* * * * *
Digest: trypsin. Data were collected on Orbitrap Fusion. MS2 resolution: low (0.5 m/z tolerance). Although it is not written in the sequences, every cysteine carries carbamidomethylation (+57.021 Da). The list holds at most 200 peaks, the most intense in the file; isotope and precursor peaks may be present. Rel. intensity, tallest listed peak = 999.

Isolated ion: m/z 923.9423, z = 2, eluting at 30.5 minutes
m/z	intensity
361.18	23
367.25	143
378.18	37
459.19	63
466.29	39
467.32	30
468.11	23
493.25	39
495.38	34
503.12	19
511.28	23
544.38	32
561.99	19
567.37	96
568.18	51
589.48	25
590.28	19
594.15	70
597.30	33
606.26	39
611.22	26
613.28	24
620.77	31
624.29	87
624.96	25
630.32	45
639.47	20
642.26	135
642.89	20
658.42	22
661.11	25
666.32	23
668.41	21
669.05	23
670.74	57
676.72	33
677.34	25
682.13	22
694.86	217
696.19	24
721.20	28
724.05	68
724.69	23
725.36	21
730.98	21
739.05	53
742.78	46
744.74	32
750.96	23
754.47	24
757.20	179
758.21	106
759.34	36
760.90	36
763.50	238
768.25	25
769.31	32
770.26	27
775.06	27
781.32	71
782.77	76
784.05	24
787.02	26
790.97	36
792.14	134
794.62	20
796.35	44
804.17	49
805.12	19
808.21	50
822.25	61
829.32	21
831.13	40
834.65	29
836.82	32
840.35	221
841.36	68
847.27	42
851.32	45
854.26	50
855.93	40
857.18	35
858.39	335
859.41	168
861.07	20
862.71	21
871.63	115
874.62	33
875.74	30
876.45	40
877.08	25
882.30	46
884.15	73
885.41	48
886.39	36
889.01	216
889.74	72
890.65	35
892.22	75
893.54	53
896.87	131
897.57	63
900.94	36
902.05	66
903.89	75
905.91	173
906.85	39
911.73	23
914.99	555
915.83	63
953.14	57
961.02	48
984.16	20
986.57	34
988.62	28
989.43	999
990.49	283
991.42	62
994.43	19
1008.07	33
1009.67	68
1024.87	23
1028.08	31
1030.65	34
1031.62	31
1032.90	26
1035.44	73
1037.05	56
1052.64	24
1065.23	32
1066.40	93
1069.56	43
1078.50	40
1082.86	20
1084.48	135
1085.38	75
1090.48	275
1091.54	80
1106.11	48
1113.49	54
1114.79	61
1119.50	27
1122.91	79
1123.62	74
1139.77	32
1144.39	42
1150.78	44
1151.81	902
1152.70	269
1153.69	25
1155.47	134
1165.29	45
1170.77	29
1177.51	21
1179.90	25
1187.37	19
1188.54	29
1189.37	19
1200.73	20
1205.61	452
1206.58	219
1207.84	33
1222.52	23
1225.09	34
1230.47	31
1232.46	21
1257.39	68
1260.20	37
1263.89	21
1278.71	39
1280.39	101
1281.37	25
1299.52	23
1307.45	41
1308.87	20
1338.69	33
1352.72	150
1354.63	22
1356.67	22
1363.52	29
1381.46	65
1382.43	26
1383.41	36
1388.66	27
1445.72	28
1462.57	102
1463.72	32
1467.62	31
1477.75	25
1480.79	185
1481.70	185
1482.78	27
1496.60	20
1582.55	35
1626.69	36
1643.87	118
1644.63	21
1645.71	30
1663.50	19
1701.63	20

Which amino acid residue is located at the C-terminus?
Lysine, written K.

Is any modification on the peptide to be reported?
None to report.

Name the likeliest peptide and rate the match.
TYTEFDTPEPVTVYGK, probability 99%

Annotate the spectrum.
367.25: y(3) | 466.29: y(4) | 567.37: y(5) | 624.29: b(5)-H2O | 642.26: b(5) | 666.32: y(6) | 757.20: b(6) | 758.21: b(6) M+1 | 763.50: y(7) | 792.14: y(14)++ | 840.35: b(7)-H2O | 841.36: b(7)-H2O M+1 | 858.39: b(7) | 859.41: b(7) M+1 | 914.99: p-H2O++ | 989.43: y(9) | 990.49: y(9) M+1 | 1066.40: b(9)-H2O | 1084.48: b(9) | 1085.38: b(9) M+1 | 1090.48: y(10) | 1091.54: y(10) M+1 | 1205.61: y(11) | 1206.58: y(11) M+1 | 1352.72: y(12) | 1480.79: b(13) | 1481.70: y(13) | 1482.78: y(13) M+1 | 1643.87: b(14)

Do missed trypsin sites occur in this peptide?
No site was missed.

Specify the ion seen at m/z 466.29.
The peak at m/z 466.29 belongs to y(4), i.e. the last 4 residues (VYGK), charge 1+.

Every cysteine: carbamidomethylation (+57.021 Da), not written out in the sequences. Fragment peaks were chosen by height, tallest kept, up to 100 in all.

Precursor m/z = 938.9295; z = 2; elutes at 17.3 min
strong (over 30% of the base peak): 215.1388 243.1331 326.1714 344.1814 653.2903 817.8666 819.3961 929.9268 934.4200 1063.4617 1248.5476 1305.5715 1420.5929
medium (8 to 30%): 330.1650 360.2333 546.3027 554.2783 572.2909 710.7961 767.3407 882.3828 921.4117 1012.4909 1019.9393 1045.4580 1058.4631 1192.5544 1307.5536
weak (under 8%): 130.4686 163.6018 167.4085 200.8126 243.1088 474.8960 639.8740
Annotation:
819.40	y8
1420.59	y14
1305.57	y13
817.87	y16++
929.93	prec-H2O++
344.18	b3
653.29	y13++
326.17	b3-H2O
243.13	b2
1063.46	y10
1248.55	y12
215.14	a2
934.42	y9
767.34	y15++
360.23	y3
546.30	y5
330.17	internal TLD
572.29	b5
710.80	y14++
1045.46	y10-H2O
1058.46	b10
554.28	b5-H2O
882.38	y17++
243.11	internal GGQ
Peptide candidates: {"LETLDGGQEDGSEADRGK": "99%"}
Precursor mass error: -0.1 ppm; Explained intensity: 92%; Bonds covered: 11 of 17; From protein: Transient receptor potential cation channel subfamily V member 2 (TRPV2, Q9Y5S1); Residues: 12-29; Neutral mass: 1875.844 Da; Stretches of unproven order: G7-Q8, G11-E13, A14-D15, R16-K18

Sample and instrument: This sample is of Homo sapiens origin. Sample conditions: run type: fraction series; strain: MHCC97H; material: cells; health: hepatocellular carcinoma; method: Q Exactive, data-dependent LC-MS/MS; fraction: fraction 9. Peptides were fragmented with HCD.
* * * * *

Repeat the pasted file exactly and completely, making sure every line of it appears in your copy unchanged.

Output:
Digest: trypsin. Data were collected on Orbitrap Fusion. MS2 resolution: low (0.5 m/z tolerance). Although it is not written in the sequences, every cysteine carries carbamidomethylation (+57.021 Da). The list holds at most 200 peaks, the most intense in the file; isotope and precursor peaks may be present. Rel. intensity, tallest listed peak = 999.

Isolated ion: m/z 923.9423, z = 2, eluting at 30.5 minutes
m/z	intensity
361.18	23
367.25	143
378.18	37
459.19	63
466.29	39
467.32	30
468.11	23
493.25	39
495.38	34
503.12	19
511.28	23
544.38	32
561.99	19
567.37	96
568.18	51
589.48	25
590.28	19
594.15	70
597.30	33
606.26	39
611.22	26
613.28	24
620.77	31
624.29	87
624.96	25
630.32	45
639.47	20
642.26	135
642.89	20
658.42	22
661.11	25
666.32	23
668.41	21
669.05	23
670.74	57
676.72	33
677.34	25
682.13	22
694.86	217
696.19	24
721.20	28
724.05	68
724.69	23
725.36	21
730.98	21
739.05	53
742.78	46
744.74	32
750.96	23
754.47	24
757.20	179
758.21	106
759.34	36
760.90	36
763.50	238
768.25	25
769.31	32
770.26	27
775.06	27
781.32	71
782.77	76
784.05	24
787.02	26
790.97	36
792.14	134
794.62	20
796.35	44
804.17	49
805.12	19
808.21	50
822.25	61
829.32	21
831.13	40
834.65	29
836.82	32
840.35	221
841.36	68
847.27	42
851.32	45
854.26	50
855.93	40
857.18	35
858.39	335
859.41	168
861.07	20
862.71	21
871.63	115
874.62	33
875.74	30
876.45	40
877.08	25
882.30	46
884.15	73
885.41	48
886.39	36
889.01	216
889.74	72
890.65	35
892.22	75
893.54	53
896.87	131
897.57	63
900.94	36
902.05	66
903.89	75
905.91	173
906.85	39
911.73	23
914.99	555
915.83	63
953.14	57
961.02	48
984.16	20
986.57	34
988.62	28
989.43	999
990.49	283
991.42	62
994.43	19
1008.07	33
1009.67	68
1024.87	23
1028.08	31
1030.65	34
1031.62	31
1032.90	26
1035.44	73
1037.05	56
1052.64	24
1065.23	32
1066.40	93
1069.56	43
1078.50	40
1082.86	20
1084.48	135
1085.38	75
1090.48	275
1091.54	80
1106.11	48
1113.49	54
1114.79	61
1119.50	27
1122.91	79
1123.62	74
1139.77	32
1144.39	42
1150.78	44
1151.81	902
1152.70	269
1153.69	25
1155.47	134
1165.29	45
1170.77	29
1177.51	21
1179.90	25
1187.37	19
1188.54	29
1189.37	19
1200.73	20
1205.61	452
1206.58	219
1207.84	33
1222.52	23
1225.09	34
1230.47	31
1232.46	21
1257.39	68
1260.20	37
1263.89	21
1278.71	39
1280.39	101
1281.37	25
1299.52	23
1307.45	41
1308.87	20
1338.69	33
1352.72	150
1354.63	22
1356.67	22
1363.52	29
1381.46	65
1382.43	26
1383.41	36
1388.66	27
1445.72	28
1462.57	102
1463.72	32
1467.62	31
1477.75	25
1480.79	185
1481.70	185
1482.78	27
1496.60	20
1582.55	35
1626.69	36
1643.87	118
1644.63	21
1645.71	30
1663.50	19
1701.63	20

Which amino acid residue is located at the C-terminus?
Lysine, written K.

Is any modification on the peptide to be reported?
None to report.

Name the likeliest peptide and rate the match.
TYTEFDTPEPVTVYGK, probability 99%

Annotate the spectrum.
367.25: y(3) | 466.29: y(4) | 567.37: y(5) | 624.29: b(5)-H2O | 642.26: b(5) | 666.32: y(6) | 757.20: b(6) | 758.21: b(6) M+1 | 763.50: y(7) | 792.14: y(14)++ | 840.35: b(7)-H2O | 841.36: b(7)-H2O M+1 | 858.39: b(7) | 859.41: b(7) M+1 | 914.99: p-H2O++ | 989.43: y(9) | 990.49: y(9) M+1 | 1066.40: b(9)-H2O | 1084.48: b(9) | 1085.38: b(9) M+1 | 1090.48: y(10) | 1091.54: y(10) M+1 | 1205.61: y(11) | 1206.58: y(11) M+1 | 1352.72: y(12) | 1480.79: b(13) | 1481.70: y(13) | 1482.78: y(13) M+1 | 1643.87: b(14)

Do missed trypsin sites occur in this peptide?
No site was missed.

Specify the ion seen at m/z 466.29.
The peak at m/z 466.29 belongs to y(4), i.e. the last 4 residues (VYGK), charge 1+.

Every cysteine: carbamidomethylation (+57.021 Da), not written out in the sequences. Fragment peaks were chosen by height, tallest kept, up to 100 in all.

Precursor m/z = 938.9295; z = 2; elutes at 17.3 min
strong (over 30% of the base peak): 215.1388 243.1331 326.1714 344.1814 653.2903 817.8666 819.3961 929.9268 934.4200 1063.4617 1248.5476 1305.5715 1420.5929
medium (8 to 30%): 330.1650 360.2333 546.3027 554.2783 572.2909 710.7961 767.3407 882.3828 921.4117 1012.4909 1019.9393 1045.4580 1058.4631 1192.5544 1307.5536
weak (under 8%): 130.4686 163.6018 167.4085 200.8126 243.1088 474.8960 639.8740
Annotation:
819.40	y8
1420.59	y14
1305.57	y13
817.87	y16++
929.93	prec-H2O++
344.18	b3
653.29	y13++
326.17	b3-H2O
243.13	b2
1063.46	y10
1248.55	y12
215.14	a2
934.42	y9
767.34	y15++
360.23	y3
546.30	y5
330.17	internal TLD
572.29	b5
710.80	y14++
1045.46	y10-H2O
1058.46	b10
554.28	b5-H2O
882.38	y17++
243.11	internal GGQ
Peptide candidates: {"LETLDGGQEDGSEADRGK": "99%"}
Precursor mass error: -0.1 ppm; Explained intensity: 92%; Bonds covered: 11 of 17; From protein: Transient receptor potential cation channel subfamily V member 2 (TRPV2, Q9Y5S1); Residues: 12-29; Neutral mass: 1875.844 Da; Stretches of unproven order: G7-Q8, G11-E13, A14-D15, R16-K18

Sample and instrument: This sample is of Homo sapiens origin. Sample conditions: run type: fraction series; strain: MHCC97H; material: cells; health: hepatocellular carcinoma; method: Q Exactive, data-dependent LC-MS/MS; fraction: fraction 9. Peptides were fragmented with HCD.